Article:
I felt these were the people I loathed in high school. Each as shallow as I remembered. I felt no sympathy for anyone in the story. The good news is I think that was the point. It’s a hard book to write about without giving spoilers. I must say on audio I got very frustrated trying to keep track of where in time the story was for a while, but I got used to it.



As one tweet said “It’s a Mind F#c*.” Indeed. And, that’s a compliment.

I will be reading more from this author.

Review: A Piece of the World by Christina Baker Kline


When I was in 3rd and 4th grade my Mom was one of a group of mothers who came to our school and presented great works of art–what we would call today an “enrichment program.” They were The Picture Ladies. Two of those pictures became life-long favorites of mine. The first was, Seurat’s Sunday Afternoon on the Island of LeGrand Jatte and the other was Christina’s World by Andrew Wyeth.

So, when I saw Christina Baker Kline’s new novel, A Piece of the World, on my library’s book club shelf, I grabbed it. I knew from the cover it was about the painting in some way.

The Story

The older I get, the more I believe that the greatest kindness is acceptance.”

(p. 276).


Christian Olson and her brother live on their family’s old homestead in Maine. Christian, now in old age, meets Andy Wyeth a painter who befriends a friend of hers. With only limited use of her legs–and most of that even gone with age, Christina becomes a model for what will become Andy’s greatest painting.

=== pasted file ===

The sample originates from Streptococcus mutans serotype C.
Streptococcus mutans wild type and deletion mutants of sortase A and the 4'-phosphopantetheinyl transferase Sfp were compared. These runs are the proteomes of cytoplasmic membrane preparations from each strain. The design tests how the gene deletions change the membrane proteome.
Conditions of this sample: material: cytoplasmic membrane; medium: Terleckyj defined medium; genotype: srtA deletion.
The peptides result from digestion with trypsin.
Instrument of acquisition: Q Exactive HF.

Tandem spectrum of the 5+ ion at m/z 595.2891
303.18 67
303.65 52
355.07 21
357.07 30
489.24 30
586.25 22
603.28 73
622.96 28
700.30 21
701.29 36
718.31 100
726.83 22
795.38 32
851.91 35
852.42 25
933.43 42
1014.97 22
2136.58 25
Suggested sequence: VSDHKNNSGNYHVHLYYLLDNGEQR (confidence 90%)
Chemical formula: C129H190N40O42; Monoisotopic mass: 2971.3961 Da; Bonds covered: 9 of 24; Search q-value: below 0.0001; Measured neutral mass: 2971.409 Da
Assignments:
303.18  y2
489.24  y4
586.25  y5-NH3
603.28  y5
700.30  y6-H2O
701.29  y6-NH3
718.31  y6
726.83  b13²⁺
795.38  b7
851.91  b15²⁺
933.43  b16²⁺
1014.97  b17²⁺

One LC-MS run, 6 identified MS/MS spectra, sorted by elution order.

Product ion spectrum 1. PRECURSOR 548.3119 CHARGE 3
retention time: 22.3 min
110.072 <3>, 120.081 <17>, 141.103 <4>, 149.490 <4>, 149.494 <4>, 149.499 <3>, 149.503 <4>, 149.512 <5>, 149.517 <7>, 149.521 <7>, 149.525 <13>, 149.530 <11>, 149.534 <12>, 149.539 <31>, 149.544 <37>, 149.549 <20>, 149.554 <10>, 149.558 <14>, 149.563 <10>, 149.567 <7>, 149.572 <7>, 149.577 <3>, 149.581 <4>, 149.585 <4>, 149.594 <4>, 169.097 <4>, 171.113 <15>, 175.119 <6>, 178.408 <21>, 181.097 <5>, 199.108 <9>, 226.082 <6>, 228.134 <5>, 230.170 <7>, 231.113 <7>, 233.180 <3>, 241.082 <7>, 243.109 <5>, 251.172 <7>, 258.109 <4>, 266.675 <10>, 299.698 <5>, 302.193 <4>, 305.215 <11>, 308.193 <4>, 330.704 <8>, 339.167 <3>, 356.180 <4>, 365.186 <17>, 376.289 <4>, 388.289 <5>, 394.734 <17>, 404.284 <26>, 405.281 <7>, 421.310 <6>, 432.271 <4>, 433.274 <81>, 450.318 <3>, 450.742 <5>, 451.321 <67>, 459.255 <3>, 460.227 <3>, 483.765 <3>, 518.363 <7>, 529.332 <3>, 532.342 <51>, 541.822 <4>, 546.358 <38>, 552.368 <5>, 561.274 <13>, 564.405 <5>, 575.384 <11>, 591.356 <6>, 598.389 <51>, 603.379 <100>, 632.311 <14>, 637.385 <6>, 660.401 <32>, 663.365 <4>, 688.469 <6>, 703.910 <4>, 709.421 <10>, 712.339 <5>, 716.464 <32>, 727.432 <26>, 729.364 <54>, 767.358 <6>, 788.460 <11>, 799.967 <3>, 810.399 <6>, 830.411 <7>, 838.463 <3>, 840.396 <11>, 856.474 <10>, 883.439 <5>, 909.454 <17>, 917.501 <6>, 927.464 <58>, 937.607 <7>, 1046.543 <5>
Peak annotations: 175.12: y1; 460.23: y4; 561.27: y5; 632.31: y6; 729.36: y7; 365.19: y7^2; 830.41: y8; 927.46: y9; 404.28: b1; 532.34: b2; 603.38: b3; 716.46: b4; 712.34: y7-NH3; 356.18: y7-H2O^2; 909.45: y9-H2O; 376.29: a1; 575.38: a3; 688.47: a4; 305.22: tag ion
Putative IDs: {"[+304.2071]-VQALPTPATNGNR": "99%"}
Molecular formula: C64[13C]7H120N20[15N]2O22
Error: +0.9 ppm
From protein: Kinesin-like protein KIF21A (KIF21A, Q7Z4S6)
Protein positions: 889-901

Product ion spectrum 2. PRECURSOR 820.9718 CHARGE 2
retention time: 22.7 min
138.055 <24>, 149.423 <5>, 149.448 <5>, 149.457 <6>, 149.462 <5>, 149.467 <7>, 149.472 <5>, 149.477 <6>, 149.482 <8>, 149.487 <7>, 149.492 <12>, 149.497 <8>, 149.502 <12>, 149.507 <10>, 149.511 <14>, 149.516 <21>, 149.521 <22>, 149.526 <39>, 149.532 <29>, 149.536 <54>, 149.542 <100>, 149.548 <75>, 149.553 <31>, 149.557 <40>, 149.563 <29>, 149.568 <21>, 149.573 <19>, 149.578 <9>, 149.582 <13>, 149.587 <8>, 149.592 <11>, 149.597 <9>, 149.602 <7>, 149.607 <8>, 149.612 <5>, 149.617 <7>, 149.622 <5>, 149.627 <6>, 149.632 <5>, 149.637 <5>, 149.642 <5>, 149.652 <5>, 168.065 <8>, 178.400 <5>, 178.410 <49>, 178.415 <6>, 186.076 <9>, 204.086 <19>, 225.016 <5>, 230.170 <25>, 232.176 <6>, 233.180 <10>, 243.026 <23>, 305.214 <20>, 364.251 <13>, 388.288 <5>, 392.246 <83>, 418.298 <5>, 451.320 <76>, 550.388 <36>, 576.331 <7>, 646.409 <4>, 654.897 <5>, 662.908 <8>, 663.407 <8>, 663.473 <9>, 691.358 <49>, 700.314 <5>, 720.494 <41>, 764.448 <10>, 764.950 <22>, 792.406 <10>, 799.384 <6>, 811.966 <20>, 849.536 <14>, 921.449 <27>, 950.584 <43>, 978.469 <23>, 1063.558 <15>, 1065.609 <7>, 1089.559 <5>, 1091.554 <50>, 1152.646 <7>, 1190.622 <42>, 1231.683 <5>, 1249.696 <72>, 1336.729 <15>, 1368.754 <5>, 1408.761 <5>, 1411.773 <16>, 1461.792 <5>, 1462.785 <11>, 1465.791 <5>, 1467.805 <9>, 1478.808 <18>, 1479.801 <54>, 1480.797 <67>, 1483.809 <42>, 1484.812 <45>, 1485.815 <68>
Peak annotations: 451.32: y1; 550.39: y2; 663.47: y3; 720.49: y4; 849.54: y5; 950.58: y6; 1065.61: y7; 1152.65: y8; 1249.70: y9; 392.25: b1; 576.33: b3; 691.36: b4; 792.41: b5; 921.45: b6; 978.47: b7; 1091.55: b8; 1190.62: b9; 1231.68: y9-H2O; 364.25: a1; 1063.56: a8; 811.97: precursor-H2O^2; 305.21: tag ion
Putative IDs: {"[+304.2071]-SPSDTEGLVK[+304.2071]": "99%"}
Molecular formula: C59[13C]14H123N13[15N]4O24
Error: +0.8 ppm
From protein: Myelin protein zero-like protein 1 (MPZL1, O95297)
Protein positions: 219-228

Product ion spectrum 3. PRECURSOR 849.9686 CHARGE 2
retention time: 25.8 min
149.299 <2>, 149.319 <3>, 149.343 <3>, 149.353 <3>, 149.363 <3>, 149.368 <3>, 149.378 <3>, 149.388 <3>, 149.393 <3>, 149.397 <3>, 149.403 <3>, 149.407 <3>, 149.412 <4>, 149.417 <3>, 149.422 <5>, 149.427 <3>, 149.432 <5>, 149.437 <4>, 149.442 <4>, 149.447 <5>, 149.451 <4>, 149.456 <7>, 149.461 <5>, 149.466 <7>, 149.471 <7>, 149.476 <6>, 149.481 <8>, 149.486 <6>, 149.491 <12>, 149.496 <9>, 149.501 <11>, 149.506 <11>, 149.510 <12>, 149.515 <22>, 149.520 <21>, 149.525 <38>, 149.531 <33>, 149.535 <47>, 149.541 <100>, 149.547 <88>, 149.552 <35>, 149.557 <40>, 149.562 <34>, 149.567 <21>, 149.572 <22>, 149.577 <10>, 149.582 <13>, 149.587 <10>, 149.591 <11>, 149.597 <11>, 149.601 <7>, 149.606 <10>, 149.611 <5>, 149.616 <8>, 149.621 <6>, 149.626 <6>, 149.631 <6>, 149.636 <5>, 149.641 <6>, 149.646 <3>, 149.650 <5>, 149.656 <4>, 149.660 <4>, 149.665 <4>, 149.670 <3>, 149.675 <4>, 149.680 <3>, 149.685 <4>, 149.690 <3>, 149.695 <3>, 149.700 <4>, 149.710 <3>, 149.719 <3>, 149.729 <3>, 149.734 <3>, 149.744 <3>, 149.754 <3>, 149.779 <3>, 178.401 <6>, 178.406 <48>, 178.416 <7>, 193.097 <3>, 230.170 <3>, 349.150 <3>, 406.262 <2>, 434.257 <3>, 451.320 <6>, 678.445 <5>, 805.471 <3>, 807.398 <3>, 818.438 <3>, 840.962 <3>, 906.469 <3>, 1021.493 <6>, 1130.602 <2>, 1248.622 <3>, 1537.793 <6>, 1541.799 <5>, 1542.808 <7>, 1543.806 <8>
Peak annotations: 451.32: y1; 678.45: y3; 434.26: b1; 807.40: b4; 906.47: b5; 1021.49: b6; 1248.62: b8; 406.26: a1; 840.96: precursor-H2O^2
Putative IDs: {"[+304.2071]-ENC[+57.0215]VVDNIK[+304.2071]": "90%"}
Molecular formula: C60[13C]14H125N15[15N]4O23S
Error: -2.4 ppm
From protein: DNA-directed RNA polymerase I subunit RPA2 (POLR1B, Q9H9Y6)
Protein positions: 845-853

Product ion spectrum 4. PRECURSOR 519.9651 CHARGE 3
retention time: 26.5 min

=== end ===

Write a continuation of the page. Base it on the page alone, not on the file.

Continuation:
“It’s painful to hold out hope for the things that once brought you joy. You ahve to find ways to make yourself forget.”

[Christina on her brother, Al] (p. 219)

She has visible demons: her nearly useless legs. She also has invisible ones–her descent from a judge in the Salem Witch Trials, her ties to author Nathaniel Hawthorne and her refusal of medical treatment in childhood. Then, too,  there is her father’s ending her education and assuming she’ll keep the family and the house going.

Andy too has his demons–notably following his father as an artist and as a man. Their relationship is complicated by the circumstances of his father’s untimely death.

I’m angry at losing him, but I’m also angry at the waste….The time wasted, the energy squandered on meaningless possessions, the compromises…I don’t want to make the same mistakes.